Black Males and Intercollegiate Athletics

Author : James L. Moore III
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This volume focuses on the issues African American males face not only as participants in athletic competition as student-athletes but also as coaches, administrators, and academic support staff. It will serve as a valuable resource for educational policy makers, especially athletic association personnel (i.e. NCAA), and other constituents.

A Companion to African American History

Author : Alton Hornsby, Jr.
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A Companion to African American History is a collection oforiginal and authoritative essays arranged thematically andtopically, covering a wide range of subjects from the seventeenthcentury to the present day. Analyzes the major sources and the most influential books andarticles in the field Includes discussions of globalization, region, migration,gender, class and social forces that make up the broad culturalfabric of African American history

Super Black

Author : Adilifu Nama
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Super Black places the appearance of black superheroes alongside broad and sweeping cultural trends in American politics and pop culture, which reveals how black superheroes are not disposable pop products, but rather a fascinating racial phenomenon through which futuristic expressions and fantastic visions of black racial identity and symbolic political meaning are presented. Adilifu Nama sees the value—and finds new avenues for exploring racial identity—in black superheroes who are often dismissed as sidekicks, imitators of established white heroes, or are accused of having no role outside of blaxploitation film contexts. Nama examines seminal black comic book superheroes such as Black Panther, Black Lightning, Storm, Luke Cage, Blade, the Falcon, Nubia, and others, some of whom also appear on the small and large screens, as well as how the imaginary black superhero has come to life in the image of President Barack Obama. Super Black explores how black superheroes are a powerful source of racial meaning, narrative, and imagination in American society that express a myriad of racial assumptions, political perspectives, and fantastic (re)imaginings of black identity. The book also demonstrates how these figures overtly represent or implicitly signify social discourse and accepted wisdom concerning notions of racial reciprocity, equality, forgiveness, and ultimately, racial justice.

We re Not Going to Take It Anymore

Author : Gerald G. Jackson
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Professor Gerald G. Jackson incorporates the perceptions, ideals, hesitancies and proclamations of hte Hip-Hop and post Hip-Hop generations into the Africana Studies field. He pulls evidence from a rich tapestry of history, classroom learning exercises, student reports, scholar and professional led lectures, discussions and educational tours to create a groundbreaking multicultural and pluralistic model for the application of Africentric helping to the educational sphere. While the mode varies, the greater number of compositions compiled here are biographies of ordinary and extraordinary African Americans. Culturally affriming, introspective and expansive, We're Not Going to Take it Anymore is a rarely seen educational innovation.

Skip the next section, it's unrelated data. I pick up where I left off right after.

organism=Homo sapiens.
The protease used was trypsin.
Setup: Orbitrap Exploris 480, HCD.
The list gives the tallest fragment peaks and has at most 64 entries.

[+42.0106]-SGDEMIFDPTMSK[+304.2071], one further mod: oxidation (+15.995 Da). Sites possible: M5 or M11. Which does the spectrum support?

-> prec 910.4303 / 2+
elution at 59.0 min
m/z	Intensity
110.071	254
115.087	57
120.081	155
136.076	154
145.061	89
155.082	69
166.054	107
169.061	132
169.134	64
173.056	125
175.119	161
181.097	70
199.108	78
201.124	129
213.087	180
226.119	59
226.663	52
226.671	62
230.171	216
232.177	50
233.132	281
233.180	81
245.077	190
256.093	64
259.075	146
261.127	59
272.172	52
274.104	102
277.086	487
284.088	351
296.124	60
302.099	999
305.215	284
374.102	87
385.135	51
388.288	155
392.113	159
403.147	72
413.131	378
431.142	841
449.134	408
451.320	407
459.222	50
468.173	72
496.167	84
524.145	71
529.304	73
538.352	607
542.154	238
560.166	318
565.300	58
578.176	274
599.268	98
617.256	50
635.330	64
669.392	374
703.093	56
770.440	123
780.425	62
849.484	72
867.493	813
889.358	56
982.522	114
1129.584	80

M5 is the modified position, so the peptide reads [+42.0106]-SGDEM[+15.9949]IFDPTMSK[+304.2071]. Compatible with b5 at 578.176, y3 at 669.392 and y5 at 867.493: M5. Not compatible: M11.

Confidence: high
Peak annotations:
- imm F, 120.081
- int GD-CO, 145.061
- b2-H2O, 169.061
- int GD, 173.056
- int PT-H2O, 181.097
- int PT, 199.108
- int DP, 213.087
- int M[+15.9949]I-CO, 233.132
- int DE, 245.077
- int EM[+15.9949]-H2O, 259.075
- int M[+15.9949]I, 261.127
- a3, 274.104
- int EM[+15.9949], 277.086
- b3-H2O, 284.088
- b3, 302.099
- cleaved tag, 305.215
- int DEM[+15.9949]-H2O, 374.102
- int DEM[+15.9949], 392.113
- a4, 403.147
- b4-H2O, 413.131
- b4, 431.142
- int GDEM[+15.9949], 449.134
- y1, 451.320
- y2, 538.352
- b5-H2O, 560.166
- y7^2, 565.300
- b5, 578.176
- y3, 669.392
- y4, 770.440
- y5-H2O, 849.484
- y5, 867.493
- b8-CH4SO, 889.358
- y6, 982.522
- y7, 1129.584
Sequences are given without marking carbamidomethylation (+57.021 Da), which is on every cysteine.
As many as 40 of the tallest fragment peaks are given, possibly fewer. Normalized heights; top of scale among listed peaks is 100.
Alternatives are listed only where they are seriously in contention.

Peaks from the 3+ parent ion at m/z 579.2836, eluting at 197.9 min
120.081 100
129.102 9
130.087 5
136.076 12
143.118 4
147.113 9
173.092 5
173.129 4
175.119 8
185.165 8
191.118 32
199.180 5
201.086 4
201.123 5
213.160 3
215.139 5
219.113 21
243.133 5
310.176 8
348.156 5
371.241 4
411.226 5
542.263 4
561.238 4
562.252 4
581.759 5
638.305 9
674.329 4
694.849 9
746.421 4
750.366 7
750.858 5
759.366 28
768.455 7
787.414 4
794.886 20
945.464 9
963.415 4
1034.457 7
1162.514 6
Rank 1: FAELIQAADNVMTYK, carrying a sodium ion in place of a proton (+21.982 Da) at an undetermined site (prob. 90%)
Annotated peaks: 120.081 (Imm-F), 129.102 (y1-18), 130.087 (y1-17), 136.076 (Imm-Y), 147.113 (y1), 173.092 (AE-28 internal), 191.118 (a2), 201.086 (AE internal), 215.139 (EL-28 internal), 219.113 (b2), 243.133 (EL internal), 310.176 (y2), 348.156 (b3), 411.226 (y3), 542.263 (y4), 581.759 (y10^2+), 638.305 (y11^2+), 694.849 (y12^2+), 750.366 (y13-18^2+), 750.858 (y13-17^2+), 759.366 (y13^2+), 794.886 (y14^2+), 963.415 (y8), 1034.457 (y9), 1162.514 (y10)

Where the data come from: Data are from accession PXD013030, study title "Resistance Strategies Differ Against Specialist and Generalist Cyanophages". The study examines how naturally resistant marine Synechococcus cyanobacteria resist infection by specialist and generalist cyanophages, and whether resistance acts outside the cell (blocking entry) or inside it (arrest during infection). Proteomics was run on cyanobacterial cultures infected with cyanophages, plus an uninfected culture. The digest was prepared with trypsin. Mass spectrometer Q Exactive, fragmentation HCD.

Black and More than Black

Author : Cameron Leader-Picone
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Post-Blackness. Post-Soul. Post-Black Art. New Blackness. How has the meaning of blackness changed in the twenty-first century? Cameron Leader-Picone suggests that this proliferation of terms, along with the renewed focus on questioning the relationship between individual black artists and the larger black community, indicates the arrival of novel forms of black identity and black art. Leader-Picone defines these terms as significant facets of a larger post era, linking them with the social and political context of Barack Obama’s presidency. Analyzing claims of progress associated with Obama’s election and post-era thinking, he examines the contours of black aesthetics in the new century. To do so, he sifts through post-era African American fiction, considering both celebrations and rejections of an early twenty-first-century rhetoric of progress. In addition, he maps the subsequent implications of these concepts for rearticulating racial identities. Through the works of Colson Whitehead, Alice Randall, Chimamanda Ngozi Adichie, Paul Beatty, Kiese Laymon, and Jesmyn Ward, Leader-Picone tracks how recent fiction manifests the tension between the embrace of post–civil rights era gains and the recognition of persistent structural racism. Ultimately far less triumphal than the prefix post would imply, these authors address the Black Arts Movement and revise double consciousness and other key themes from the African American literary tradition. They interrogate their relevance in an era encompassing not only the election of the nation’s first black president, but also the government’s failed response to Hurricane Katrina, the expansion of class divisions within the black community, mass incarceration, and ongoing police violence.

New Black Renaissance

Author : Manning Marable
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Against a backdrop of multiculturalism and Afrocentricity in the intellectual traditions of African-American studies, this book sets new standards and directions for the future. It is the first book to systematically address the many themes that have changed the political and social landscape for African-Americans. Among these changes are new transnational processes of globalization, the devastating impact of neoliberal public policies upon urban minority communities, increasing imprisonment and attendant loss of voting rights especially among black males, the surging of Hispanic population, and widening class differences as deindustrialization, crack cocaine, and gentrification entered urban communities. Marable and a cast of influential contributors suggest that a new beginning is needed for African-American scholarship. They explain why Black Studies needs to break its conceptual and thematic limitations, exploring "blackness" in new ways and in different geographic sites. They outline the major intersectionalities that should shape a new Black Studies-the complex relationships between race, gender, sexuality, class and youth. They argue that African-American Studies scholarship must help shape and redirect public policies that affect black communities, working with government, foundations and other private institutions on such issues as housing, health care, and criminal justice.

Pimps Up Ho s Down